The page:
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Charging Lithium-Ion Cells At Different Rates Boosts The Lifetimes Of Battery Packs

The secret to long life for rechargeable batteries may lie in an embrace of difference. New modeling of how lithium-ion cells in a pack degrade show a way to tailor charging to each cell’s capacity so EV batteries can handle more charge cycles and stave off failure.

Charging lithium-ion cells at different rates boosts the lifetimes of battery packs for electric vehicles, Stanford study finds.

Stanford University researchers have devised a new way to make lithium-ion battery packs last longer and suffer less deterioration from fast charging.

Stanford researchers have devised a new way to make lithium-ion battery packs last longer and suffer less deterioration from fast charging.

The research, published Nov. 5 in IEEE Transactions on Control Systems Technology, shows how actively managing the amount of electrical current flowing to each cell in a pack, rather than delivering charge uniformly, can minimize wear and tear. The approach effectively allows each cell to live its best — and longest — life.

According to Stanford professor and senior study author Simona Onori, initial simulations suggest batteries managed with the new technology could handle at least 20% more charge-discharge cycles, even with frequent fast charging, which puts extra strain on the battery.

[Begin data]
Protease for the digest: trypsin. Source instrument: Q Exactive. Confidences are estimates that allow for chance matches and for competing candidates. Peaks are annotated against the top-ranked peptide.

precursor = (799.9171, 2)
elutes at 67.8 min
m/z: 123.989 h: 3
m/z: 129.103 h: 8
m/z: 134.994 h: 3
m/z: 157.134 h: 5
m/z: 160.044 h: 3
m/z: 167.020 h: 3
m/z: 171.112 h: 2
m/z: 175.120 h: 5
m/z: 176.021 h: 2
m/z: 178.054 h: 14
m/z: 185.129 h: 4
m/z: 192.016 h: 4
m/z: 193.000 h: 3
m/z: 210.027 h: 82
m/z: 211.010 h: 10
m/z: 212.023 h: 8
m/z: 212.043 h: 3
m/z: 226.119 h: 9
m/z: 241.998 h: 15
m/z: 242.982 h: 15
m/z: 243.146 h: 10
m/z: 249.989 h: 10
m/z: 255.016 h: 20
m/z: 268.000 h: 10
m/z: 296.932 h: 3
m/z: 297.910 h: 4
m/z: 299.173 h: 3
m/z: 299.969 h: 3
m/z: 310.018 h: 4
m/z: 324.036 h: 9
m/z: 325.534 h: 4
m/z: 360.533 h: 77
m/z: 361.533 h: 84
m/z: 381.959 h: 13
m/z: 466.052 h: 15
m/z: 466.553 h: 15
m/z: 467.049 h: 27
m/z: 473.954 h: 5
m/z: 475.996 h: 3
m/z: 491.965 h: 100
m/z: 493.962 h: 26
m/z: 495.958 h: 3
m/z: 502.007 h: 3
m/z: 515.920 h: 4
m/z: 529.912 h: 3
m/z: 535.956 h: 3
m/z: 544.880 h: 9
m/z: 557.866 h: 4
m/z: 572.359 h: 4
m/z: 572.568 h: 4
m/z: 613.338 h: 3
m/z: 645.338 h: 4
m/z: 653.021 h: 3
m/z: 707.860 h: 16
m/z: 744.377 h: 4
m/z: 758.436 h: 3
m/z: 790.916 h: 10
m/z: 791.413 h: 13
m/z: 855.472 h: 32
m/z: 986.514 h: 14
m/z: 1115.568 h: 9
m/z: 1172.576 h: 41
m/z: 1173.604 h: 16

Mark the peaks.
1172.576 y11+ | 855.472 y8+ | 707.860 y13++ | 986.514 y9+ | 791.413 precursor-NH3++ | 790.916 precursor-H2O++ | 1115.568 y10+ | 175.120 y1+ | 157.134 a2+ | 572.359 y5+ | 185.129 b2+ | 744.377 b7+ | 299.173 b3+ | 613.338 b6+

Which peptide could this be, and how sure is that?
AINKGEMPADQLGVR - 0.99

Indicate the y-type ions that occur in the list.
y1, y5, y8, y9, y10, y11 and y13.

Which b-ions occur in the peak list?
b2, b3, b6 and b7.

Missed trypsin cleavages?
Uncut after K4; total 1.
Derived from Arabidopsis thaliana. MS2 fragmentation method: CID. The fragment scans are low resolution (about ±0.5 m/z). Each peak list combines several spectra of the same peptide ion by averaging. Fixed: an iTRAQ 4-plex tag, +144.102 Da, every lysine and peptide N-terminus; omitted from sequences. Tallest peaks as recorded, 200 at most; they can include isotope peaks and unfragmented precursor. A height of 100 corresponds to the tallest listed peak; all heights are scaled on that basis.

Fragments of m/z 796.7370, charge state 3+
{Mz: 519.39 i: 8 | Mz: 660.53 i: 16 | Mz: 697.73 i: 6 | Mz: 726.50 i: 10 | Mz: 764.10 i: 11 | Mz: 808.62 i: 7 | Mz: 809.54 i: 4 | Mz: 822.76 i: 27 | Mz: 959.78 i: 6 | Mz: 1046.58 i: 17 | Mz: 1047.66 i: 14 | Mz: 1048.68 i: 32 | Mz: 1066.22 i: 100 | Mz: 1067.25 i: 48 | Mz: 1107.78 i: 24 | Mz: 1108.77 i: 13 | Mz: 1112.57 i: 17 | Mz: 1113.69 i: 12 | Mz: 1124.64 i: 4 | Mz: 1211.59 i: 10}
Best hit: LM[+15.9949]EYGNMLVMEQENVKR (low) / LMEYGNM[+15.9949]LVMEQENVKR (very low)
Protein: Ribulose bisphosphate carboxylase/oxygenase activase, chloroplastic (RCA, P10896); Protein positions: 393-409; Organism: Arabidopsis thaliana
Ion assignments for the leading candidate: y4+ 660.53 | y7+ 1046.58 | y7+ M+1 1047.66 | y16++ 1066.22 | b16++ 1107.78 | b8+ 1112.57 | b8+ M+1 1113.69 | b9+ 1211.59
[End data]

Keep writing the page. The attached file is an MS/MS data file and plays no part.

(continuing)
Most previous efforts to prolong electric car battery life have focused on improving the design, materials, and manufacturing of single cells, based on the premise that, like links in a chain, a battery pack is only as good as its weakest cell. The new study begins with an understanding that while weak links are inevitable — because of manufacturing imperfections and because some cells degrade faster than others as they’re exposed to stresses like heat — they needn’t bring down the whole pack. The key is to tailor charging rates to the unique capacity of each cell to stave off failure.

“If not properly tackled, cell-to-cell heterogeneities can compromise the longevity, health, and safety of a battery pack and induce an early battery pack malfunction,” said Onori, who is an assistant professor of energy science engineering at the Stanford Doerr School of Sustainability. “Our approach equalizes the energy in each cell in the pack, bringing all cells to the final targeted state of charge in a balanced manner and improving the longevity of the pack.”

Inspired To Build A Million-Mile Battery

Part of the impetus for the new research traces back to a 2020 announcement by Tesla, the electric car company, of work on a “million-mile battery.” This would be a battery capable of powering a car for 1 million miles or more (with regular charging) before reaching the point where, like the lithium-ion battery in an old phone or laptop, the EV’s battery holds too little charge to be functional.